The Kindle, the iPad, the Nook, the Cybook Opus, the Sony Reader, the iLiad—and now: Megan Fox’s right flank.
We’ve come to accept the fact that books are no longer just pages tied together. Just as we graduated from scrolls and tablets, we’re now in the process of graduating from paperbacks and hardcovers to more novel (pun intended) ways of presenting our texts. From storing entire libraries in a pocket-sized computer to encoding bacteria with poetry to programming machines that summarise, mash-up, read aloud and produce new texts, to print-on-demand and the immediate publishing that blogs offer—traditional books are no longer the only vehicles for poetry (or other texts), leaving traditional book publishers desperately clinging on to a past that’ll never come back. The “book” has been born again—but the world of literature (from authors to publishers to buyers) is still going through painful labour.
This doesn’t necessarily mean that the old book is dead, although there’ll probably be less of it around in ten years time. All the different vehicles for text, including the paperback and the hardcover, have their own value, their intrinsic qualities. Bacteria carrying poetry will probably outlive humanity. Storing text electronically takes a lot less space, doesn’t waste paper (although the reading gadgets are hardly ‘environmental’) and reduces the cost of distribution (fiscally and environmentally). Print-on-demand makes (almost) anything that can be printed publishable in book form, no matter the “marketability”. Blogs give us the chance to share text with lightning speed, making it easily accessible across the globe in a matter of seconds. And paperbacks and hardcovers feed our more fetishistic needs—reading as religion; personal libraries as shrines of knowledge, tributes to genius.
But until recently, we’ve not cracked the mystery of how to make sure that what we write will be read by millions, rather than just our devoted mothers. We’ve not had an obvious vehicle for this, the most desired quality of all: guaranteed success (short of printing our poetry in humongous letters on the moon, of course).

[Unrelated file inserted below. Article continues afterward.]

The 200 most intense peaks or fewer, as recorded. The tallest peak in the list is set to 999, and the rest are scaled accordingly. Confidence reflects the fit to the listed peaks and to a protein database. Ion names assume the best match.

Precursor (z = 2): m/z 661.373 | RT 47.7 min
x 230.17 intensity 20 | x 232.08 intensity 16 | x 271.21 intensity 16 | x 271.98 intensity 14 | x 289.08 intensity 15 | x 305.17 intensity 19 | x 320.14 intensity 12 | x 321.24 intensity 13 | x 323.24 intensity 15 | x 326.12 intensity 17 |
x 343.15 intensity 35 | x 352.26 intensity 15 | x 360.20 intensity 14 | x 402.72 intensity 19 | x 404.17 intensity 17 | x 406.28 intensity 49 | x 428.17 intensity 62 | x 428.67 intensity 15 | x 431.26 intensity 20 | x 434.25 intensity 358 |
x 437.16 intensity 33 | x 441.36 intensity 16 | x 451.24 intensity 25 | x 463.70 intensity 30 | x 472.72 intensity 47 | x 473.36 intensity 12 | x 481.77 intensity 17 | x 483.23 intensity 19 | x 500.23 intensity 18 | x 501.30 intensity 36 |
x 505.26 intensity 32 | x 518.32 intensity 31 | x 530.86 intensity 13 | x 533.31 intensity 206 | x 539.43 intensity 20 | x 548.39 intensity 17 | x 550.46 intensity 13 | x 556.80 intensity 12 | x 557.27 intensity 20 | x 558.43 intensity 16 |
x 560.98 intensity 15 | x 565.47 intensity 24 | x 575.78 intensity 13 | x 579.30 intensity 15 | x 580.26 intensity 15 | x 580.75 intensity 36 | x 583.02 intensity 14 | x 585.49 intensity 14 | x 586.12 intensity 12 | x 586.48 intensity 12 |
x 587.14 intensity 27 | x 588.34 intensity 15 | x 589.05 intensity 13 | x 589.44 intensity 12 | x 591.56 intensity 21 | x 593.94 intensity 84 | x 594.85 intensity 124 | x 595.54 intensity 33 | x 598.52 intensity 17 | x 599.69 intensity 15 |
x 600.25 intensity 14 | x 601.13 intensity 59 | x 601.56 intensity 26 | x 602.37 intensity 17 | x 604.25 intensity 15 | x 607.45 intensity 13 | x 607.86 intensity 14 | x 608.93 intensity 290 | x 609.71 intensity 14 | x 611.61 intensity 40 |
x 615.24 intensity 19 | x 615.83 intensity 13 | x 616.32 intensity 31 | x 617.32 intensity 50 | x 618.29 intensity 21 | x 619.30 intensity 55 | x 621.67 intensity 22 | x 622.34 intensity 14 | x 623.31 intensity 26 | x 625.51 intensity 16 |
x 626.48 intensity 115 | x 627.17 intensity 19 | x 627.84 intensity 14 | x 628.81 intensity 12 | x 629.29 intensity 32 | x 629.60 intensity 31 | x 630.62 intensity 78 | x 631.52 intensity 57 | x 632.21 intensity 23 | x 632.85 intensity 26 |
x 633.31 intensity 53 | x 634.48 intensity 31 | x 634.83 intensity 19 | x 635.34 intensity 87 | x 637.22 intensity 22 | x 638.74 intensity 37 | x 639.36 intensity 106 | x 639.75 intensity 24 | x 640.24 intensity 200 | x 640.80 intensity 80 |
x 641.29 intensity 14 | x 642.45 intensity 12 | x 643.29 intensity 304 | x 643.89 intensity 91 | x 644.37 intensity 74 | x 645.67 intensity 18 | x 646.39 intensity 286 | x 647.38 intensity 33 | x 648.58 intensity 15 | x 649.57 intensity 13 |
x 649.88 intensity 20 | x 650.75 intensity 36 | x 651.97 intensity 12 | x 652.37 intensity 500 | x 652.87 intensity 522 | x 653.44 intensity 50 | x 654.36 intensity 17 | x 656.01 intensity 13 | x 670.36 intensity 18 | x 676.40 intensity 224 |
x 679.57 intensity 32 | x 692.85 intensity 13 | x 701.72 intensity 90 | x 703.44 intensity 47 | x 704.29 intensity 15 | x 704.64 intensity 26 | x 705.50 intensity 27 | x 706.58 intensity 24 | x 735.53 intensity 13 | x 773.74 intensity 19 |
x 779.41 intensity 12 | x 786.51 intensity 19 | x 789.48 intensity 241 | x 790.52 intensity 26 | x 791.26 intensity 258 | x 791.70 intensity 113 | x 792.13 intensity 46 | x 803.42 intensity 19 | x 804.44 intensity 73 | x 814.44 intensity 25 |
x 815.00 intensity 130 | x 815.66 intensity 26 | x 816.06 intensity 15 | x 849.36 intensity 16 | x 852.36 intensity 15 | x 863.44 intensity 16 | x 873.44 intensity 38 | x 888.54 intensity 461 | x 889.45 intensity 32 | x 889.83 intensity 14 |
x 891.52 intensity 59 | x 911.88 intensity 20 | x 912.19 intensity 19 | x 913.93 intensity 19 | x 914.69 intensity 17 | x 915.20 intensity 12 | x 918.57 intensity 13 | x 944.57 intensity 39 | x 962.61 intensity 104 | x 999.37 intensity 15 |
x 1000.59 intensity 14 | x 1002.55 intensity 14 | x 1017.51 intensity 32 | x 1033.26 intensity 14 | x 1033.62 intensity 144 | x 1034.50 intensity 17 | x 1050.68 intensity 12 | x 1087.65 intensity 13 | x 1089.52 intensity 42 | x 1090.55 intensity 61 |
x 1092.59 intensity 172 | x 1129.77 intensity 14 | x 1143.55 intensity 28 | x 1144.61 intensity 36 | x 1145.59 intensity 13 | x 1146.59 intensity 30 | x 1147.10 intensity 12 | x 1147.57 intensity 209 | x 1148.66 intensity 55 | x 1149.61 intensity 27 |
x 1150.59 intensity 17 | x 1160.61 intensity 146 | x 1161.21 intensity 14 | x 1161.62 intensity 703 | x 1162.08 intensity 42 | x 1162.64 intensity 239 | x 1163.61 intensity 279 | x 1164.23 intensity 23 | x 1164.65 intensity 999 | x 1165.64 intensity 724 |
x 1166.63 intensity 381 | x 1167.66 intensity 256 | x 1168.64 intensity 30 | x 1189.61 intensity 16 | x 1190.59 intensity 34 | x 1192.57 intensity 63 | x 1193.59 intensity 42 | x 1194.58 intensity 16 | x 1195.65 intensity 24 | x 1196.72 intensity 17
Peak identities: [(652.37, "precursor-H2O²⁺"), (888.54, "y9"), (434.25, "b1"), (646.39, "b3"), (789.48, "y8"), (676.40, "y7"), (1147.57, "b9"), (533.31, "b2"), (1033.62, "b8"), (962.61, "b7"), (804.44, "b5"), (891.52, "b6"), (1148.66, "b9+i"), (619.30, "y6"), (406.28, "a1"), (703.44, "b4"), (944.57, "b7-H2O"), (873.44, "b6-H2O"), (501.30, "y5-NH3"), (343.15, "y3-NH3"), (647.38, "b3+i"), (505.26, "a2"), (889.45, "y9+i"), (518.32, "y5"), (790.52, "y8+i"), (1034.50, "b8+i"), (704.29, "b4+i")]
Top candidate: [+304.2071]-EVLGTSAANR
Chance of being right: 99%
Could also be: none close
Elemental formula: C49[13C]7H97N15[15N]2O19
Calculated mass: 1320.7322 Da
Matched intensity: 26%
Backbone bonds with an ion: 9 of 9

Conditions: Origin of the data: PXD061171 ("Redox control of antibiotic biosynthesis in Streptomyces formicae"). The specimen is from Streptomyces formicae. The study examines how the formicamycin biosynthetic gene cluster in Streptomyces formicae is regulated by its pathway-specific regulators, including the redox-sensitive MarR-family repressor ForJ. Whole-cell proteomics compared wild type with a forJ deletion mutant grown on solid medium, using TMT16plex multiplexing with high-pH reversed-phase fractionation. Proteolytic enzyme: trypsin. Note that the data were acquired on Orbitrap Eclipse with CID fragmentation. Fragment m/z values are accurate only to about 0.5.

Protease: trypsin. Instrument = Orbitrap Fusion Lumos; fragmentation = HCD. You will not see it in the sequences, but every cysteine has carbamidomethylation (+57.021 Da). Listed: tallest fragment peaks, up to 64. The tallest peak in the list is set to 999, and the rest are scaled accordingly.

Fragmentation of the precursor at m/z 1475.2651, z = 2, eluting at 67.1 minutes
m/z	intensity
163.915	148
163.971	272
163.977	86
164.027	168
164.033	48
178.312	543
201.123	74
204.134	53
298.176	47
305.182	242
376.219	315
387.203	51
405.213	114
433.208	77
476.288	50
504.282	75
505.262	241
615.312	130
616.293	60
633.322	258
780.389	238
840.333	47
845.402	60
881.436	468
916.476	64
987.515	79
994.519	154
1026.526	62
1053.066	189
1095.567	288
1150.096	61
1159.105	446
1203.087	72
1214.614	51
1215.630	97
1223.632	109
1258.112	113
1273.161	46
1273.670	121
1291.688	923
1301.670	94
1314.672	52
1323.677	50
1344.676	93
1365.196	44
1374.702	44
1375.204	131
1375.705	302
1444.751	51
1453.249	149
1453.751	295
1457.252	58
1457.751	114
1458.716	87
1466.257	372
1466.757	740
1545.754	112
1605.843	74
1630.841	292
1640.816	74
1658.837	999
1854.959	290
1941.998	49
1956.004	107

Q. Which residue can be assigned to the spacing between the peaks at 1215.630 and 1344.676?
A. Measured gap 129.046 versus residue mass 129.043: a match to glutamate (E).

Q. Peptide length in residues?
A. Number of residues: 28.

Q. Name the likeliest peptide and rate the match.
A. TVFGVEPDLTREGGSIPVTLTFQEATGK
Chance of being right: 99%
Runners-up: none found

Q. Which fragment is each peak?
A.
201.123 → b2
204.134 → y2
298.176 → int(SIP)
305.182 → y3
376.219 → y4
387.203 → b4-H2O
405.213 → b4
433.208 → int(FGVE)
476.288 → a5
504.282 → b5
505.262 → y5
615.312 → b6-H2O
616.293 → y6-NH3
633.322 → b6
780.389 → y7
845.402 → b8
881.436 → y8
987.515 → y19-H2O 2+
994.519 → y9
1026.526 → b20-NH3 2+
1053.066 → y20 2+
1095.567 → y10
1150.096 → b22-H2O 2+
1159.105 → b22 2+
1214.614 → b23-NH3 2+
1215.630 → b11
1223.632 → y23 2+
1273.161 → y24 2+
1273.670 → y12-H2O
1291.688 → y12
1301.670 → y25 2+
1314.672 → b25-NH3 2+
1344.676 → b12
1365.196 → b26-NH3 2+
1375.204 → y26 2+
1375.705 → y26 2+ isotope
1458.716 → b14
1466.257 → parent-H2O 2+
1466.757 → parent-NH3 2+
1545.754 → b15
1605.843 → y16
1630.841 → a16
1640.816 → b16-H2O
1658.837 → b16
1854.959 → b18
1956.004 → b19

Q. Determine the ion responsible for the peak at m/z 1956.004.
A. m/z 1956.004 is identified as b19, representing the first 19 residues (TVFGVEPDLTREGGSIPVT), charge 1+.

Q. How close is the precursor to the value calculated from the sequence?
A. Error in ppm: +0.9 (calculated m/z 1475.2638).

Enter: ultra vixen of oozifying sex appeal, smooth-skinned smorgasbord of poetry, mighty transformer of all our textual realities, Megan Fox.
The first poem to be published on the oh-so-popular body of Megan Fox was the somewhat traditional “Chinese symbol”—in this case “strength”—on the back of her head. From Chinese minimalism, she moved on to publishing a bit of Shakespeare: “We will all laugh at gilded butterflies” on her right shoulderblade. She followed up Shakespeare’s success with a bit of her own poesying: “there once was a little girl who never knew love until a boy broke her HEART” on her right flank. Last but not least, quite recently she added a mysterious line to her left flank: “And those who were seen dancing were thought to be insane by those who could not hear the music”—variously attributed to Friedrich Nietszche, Jelaluddin Rumi, the 18th century mystic Rabbi Nachman, Henri Bergson, George Carlin or an “unknown” poet by the name of Angela Monet. But no matter who wrote it, there is no doubt whatsoever no poem was read as widely last week.
But just like the iPad or the Kindle, blogs or bacteria, Megan Fox, although a welcome addition to the plethora of poetic vehicles, is more of an addition to book culture than a replacement of it.